Certain physical defects can be corrected only by artificial means. If one is deprived of the use of a limb by amputation, an artificial leg is fitted; if one's eyes become functionally inadequate, one is treated with an artificial aid which will restore as far as possible the ideal 20/20 vision. Without our going into too great detail, impairment in the function of the more highly specialized senses has sometimes an obvious cause and can be corrected. Unfortunately, this situation is not the usual one. Impairment in function of the special senses is in the vast majority of cases a complicated, and often an irreversible, phenomenon. In cases of this type the effect of treatment of any kind is problematic. Either medical and surgical therapy is basically unavailing or success is possible only through the expenditure of an unreasonable amount of time and money and at unjustifiable hazard. If the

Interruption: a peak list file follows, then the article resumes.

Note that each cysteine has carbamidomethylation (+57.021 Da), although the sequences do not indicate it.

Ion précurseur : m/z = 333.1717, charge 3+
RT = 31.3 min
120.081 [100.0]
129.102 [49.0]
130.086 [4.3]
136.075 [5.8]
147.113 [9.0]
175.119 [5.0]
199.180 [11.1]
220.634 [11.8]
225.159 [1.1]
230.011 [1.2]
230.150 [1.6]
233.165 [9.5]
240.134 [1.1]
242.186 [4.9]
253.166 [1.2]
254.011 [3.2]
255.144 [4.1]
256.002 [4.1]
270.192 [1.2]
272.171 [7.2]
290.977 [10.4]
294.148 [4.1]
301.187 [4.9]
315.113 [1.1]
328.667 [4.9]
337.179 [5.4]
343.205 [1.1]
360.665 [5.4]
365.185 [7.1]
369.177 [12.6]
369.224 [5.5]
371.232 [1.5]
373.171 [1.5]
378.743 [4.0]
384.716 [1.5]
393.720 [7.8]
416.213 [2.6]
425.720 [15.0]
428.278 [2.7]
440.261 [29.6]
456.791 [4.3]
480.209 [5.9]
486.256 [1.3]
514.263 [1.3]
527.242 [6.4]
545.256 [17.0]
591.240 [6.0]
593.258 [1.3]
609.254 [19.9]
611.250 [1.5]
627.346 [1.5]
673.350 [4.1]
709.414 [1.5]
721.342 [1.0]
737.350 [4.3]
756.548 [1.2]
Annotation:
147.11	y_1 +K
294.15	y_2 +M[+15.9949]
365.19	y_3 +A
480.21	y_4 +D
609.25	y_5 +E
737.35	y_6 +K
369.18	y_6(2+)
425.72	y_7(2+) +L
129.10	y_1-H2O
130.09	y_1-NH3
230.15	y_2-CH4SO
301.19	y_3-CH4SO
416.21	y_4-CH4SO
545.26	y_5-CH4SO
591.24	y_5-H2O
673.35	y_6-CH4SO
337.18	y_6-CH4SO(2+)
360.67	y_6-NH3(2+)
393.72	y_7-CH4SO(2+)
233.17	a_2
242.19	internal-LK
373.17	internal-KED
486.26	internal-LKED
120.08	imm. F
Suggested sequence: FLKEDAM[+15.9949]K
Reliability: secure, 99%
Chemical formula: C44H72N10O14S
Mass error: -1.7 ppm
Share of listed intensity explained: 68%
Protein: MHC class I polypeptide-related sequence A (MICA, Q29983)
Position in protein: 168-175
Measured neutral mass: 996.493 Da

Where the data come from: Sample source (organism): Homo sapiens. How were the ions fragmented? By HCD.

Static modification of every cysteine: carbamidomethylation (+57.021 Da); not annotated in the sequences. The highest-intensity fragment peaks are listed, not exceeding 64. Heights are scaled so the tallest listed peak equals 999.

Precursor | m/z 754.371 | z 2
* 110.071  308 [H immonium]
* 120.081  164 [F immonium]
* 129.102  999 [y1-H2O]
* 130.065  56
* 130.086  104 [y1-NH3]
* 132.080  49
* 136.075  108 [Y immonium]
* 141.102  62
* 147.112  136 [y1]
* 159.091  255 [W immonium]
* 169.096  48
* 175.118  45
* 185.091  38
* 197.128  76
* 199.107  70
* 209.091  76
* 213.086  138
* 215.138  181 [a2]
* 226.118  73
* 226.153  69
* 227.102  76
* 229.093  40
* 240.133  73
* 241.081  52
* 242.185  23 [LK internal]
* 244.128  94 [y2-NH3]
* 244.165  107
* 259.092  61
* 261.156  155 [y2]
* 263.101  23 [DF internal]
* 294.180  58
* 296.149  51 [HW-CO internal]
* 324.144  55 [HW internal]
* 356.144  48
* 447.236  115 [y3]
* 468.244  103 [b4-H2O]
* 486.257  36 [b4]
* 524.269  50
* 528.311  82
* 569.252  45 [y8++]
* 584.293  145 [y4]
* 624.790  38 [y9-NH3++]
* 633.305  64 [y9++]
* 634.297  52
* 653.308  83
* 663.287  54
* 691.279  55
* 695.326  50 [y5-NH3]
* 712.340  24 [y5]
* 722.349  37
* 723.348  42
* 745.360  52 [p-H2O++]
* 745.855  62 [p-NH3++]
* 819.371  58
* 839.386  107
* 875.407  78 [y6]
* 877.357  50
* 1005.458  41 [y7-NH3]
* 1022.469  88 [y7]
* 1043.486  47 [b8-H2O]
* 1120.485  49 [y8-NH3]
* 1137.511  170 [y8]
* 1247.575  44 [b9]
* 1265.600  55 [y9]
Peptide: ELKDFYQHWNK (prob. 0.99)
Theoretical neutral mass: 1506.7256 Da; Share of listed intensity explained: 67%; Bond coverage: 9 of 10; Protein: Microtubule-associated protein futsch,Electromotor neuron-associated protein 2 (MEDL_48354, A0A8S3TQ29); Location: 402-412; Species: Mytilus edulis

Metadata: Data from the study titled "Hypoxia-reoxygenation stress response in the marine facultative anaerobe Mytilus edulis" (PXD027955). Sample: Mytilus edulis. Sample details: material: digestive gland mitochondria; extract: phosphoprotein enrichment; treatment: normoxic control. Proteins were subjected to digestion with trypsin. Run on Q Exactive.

HUGHSON W, THOMPSON E. THE HEARING AID FROM THE PATIENT'S POINT OF VIEW. Arch Otolaryngol. 1943;38(3):252–260. doi:10.1001/archotol.1943.00670040265008
Customize your JAMA Network experience by selecting one or more topics from the list below.
Create a personal account or sign in to: